This course focuses on pathophysiology as it relates to the ageing process and selected chronic illness. The main focus is on the care of the older adult experiencing a health challenge. Cultural diversity in healing practices are explored as well as evidence-informed research and practice.


Prerequisite(s):

  • Successful completion of Practical Nursing Diploma Level 1 courses and Consolidated Practice Experience I.

For more information visit our timetable

PNS-233 Variations in Health 3

Lecture, 3 credits


This course focuses on the continuum of care and the development of knowledge related to health challenges managed in the community setting. Pathophysiology and nursing care of clients requiring home health care, rehabilitation, and supportive services in the community are explored. As well, cultural diversity in healing approaches are explored along with the incorporation of evidence-informed research and practice.


Prerequisite(s):

  • Successful completion of Practical Nursing Diploma Level 2 courses and Consolidated Practice Experience II.

For more information visit our timetable

PNS-236 Integrated Nursing Practice 3

Lecture + Lab, 4 credits


This course builds on the theory and practice from Level 1 and Level 2. Through a variety of approaches (eg. Simulation), , learners will continue to develop and practice comprehensive nursing assessment, planning for, and interventions with clients experiencing multiple health challenges in a variety of settings.


Prerequisite(s):

  • Successful completion of Practical Nursing Diploma Level 2 course and Consolidated Practice Experience II.

For more information visit our timetable

PNS-246 Integrated Nursing Practice 4

Lecture + Lab, 4 credits


This course emphasizes the development of nursing skills aimed at promoting health and healing with individuals experiencing acute health challenges across the lifespan. A variety of approaches (eg. Simulation) will help learners build on theory and practice from Levels 1, 2, and 3 to integrate new knowledge and skills relevant to the acute care setting.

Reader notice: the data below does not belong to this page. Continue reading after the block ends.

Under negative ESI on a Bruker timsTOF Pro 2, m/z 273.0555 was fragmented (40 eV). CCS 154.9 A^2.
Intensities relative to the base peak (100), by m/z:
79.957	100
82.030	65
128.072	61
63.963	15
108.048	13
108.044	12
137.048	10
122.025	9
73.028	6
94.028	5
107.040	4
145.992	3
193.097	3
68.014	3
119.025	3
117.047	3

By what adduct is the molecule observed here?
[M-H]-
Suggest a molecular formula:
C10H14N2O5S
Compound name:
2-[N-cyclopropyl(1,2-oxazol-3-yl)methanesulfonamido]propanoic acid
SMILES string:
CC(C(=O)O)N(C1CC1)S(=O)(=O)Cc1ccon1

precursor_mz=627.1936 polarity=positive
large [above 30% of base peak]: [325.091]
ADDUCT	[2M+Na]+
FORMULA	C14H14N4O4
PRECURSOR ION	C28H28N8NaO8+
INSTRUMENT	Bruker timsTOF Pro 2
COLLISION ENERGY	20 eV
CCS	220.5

Prerequisite(s):

  • Successful completion of Practical Nursing Diploma Level 3 courses and Consolidated Practice Experience III.

For more information visit our timetable

SFQ-106 Shellfish Aquaculture Field School

3 credits


This course provides each student with the opportunity to develop their skills within a shellfish farm site. Students will engage in daily farm activities at industry worksites and acquire practical knowledge of farm operations.


Prerequisite(s):

  • Successfully complete all other SFQ courses except SFQ 107. (SFQ 100 - SFQ 105)

For more information visit our timetable

SPN-200 Intermediate Spanish I

3 hours lecture + 1 hour lab, 3 credits


This course is designed to further expand students' language skills in Spanish as well as their awareness of the Hispanic culture. It focuses on real communication in meaningful contexts to develop and strengthen students' speaking, listening, reading and writing skills while introducing them to the richness of Hispanic literature and culture.


Prerequisite(s):

  • C+ in SPN 101 or instructor determined equivalent.

For more information visit our timetable

For information about transferability: BCTransferGuide.ca 

SPN-201 Intermediate Spanish II

3 hours lecture + 1 hour lab, 3 credits